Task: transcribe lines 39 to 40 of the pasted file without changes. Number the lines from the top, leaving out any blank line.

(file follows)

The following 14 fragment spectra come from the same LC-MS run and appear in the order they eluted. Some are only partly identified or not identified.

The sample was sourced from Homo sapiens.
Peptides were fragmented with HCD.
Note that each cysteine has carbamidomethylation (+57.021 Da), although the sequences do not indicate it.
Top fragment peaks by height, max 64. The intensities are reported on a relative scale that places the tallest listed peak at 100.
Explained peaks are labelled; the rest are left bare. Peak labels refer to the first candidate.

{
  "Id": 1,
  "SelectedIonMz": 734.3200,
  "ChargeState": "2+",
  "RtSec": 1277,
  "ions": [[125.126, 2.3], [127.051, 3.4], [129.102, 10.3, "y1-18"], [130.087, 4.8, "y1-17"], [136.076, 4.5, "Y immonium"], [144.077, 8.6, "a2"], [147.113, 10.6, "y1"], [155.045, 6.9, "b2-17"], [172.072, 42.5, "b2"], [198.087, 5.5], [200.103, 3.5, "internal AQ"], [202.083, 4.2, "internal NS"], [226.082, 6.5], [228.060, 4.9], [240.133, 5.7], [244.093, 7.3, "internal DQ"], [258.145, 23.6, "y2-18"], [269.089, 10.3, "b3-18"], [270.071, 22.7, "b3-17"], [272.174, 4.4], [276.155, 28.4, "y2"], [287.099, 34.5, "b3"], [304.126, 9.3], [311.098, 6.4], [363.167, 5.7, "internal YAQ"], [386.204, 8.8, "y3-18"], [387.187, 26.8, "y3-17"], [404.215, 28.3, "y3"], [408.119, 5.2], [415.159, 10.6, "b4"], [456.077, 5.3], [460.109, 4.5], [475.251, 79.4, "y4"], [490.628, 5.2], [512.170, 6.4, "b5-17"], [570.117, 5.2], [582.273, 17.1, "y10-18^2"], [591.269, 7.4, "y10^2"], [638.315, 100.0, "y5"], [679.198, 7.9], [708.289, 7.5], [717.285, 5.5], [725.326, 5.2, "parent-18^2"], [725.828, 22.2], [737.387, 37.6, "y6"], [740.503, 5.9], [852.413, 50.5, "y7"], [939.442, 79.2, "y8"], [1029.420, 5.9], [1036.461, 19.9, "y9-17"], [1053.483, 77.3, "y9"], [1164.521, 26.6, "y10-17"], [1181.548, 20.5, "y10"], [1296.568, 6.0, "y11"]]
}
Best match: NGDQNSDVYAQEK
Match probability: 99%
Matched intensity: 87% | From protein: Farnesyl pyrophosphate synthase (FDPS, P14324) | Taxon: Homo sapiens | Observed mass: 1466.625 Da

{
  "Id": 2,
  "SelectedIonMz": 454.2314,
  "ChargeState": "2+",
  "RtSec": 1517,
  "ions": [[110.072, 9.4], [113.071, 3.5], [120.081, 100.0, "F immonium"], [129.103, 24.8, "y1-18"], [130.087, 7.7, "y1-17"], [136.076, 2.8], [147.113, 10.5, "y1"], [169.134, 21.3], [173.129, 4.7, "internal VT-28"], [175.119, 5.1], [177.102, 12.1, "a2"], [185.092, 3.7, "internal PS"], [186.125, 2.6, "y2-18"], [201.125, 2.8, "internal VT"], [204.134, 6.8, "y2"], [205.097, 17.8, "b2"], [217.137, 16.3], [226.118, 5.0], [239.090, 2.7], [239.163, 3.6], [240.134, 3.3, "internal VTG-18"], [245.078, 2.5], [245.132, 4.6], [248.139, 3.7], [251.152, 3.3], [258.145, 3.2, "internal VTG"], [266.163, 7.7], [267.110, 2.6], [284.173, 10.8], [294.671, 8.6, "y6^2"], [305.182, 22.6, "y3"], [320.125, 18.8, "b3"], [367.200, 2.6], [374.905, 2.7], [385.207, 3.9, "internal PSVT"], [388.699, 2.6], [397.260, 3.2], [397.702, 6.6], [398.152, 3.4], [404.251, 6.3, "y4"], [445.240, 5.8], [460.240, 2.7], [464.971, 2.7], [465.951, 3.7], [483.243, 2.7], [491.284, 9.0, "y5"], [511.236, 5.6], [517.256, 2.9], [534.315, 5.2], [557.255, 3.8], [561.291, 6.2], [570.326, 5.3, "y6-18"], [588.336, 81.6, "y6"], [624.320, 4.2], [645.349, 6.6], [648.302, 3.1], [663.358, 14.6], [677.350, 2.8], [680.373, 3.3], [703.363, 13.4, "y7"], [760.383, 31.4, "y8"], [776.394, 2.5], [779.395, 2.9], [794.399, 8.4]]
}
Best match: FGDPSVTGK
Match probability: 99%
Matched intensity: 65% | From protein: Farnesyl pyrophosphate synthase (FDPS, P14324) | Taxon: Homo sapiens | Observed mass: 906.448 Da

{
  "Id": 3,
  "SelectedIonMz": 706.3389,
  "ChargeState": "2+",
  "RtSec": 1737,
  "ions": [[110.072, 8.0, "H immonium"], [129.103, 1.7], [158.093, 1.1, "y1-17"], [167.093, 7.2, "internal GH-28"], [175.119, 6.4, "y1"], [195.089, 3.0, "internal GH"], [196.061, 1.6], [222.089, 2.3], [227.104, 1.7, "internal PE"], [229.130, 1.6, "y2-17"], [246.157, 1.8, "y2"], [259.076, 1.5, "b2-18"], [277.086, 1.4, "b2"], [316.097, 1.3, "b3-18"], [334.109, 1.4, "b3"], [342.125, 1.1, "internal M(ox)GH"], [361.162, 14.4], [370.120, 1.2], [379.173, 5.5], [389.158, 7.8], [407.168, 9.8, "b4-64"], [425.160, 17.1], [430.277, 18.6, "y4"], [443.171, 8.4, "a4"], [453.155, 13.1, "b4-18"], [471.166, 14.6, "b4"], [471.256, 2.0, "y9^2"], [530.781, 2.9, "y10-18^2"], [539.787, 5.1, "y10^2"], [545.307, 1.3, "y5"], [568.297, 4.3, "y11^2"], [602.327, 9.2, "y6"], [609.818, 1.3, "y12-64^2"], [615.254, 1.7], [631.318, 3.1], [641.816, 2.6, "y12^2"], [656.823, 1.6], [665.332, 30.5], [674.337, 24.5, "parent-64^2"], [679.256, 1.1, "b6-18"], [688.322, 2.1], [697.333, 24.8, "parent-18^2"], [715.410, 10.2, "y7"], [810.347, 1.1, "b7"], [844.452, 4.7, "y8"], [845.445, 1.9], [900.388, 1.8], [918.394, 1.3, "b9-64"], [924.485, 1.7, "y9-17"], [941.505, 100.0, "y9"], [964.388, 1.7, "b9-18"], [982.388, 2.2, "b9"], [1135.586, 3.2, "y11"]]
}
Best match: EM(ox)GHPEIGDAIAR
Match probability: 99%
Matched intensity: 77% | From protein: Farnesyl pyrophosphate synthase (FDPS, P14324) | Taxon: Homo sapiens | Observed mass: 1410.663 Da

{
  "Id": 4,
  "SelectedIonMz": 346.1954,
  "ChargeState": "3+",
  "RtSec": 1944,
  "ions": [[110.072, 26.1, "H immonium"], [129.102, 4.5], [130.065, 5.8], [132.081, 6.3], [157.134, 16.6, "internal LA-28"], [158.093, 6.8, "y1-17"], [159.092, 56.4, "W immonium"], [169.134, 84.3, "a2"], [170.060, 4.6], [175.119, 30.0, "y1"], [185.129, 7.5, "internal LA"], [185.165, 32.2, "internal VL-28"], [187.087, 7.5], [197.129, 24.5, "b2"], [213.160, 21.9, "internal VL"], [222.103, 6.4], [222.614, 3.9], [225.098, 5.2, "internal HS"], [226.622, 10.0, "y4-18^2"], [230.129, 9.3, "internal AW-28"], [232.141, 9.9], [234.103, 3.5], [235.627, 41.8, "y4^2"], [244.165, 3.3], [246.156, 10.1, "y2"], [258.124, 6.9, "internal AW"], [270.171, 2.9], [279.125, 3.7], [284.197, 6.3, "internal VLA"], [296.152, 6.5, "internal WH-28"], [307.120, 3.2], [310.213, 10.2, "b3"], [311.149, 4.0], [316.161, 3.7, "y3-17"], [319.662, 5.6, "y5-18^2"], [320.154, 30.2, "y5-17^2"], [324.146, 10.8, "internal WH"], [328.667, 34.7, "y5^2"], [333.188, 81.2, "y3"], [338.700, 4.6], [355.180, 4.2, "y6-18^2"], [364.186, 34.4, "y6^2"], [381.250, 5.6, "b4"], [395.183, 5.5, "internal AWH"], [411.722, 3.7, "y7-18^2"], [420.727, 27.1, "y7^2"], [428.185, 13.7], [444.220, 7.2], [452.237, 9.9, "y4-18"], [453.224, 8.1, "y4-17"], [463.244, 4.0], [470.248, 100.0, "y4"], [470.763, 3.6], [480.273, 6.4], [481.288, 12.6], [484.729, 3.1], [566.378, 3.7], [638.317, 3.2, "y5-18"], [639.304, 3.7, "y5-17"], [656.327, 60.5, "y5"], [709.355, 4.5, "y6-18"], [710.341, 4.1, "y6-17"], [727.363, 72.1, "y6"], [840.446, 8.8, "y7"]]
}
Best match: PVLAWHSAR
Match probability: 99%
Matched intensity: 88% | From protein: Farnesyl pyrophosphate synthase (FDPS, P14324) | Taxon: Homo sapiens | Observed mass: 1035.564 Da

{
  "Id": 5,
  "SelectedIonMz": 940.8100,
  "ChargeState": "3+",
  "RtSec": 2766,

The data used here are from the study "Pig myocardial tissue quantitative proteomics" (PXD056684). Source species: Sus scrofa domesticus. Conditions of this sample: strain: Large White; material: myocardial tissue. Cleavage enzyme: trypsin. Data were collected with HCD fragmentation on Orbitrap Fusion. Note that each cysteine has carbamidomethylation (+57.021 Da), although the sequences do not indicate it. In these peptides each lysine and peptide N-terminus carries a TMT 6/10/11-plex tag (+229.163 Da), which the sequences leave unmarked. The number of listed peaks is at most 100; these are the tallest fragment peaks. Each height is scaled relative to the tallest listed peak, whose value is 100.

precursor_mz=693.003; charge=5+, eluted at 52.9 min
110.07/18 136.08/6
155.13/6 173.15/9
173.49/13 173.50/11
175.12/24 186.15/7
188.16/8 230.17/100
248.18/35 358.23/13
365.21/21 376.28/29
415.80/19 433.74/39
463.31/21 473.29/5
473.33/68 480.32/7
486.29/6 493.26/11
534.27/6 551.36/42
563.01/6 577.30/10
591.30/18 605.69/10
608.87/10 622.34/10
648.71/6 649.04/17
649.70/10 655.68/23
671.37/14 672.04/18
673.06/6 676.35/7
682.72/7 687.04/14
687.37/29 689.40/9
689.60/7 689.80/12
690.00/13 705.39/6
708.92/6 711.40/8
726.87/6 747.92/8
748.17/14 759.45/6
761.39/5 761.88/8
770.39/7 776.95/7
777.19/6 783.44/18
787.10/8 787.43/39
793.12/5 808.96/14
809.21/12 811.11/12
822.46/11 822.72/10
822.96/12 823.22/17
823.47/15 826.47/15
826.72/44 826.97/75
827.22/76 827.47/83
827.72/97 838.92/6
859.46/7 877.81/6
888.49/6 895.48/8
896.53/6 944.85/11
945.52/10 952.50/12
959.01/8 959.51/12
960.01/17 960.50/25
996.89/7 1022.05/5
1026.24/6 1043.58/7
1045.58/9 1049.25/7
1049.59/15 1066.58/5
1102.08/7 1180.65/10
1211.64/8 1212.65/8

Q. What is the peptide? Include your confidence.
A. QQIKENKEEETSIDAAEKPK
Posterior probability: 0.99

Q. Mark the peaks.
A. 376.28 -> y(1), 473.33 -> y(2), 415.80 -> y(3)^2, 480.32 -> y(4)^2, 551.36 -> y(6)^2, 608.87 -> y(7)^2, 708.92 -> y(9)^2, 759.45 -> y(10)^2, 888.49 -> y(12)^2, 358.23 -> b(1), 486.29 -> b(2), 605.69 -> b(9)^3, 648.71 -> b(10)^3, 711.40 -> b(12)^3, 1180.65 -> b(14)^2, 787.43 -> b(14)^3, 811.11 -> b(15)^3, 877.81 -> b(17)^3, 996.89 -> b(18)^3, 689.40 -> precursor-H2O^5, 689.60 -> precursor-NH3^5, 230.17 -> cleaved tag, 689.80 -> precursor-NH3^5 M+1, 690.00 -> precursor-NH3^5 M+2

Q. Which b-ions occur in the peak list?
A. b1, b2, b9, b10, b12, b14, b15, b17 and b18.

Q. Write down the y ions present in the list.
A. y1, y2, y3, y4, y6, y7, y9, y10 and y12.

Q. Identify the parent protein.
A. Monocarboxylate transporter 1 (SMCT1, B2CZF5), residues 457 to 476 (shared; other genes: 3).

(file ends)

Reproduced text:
  "SelectedIonMz": 346.1954,
  "ChargeState": "3+",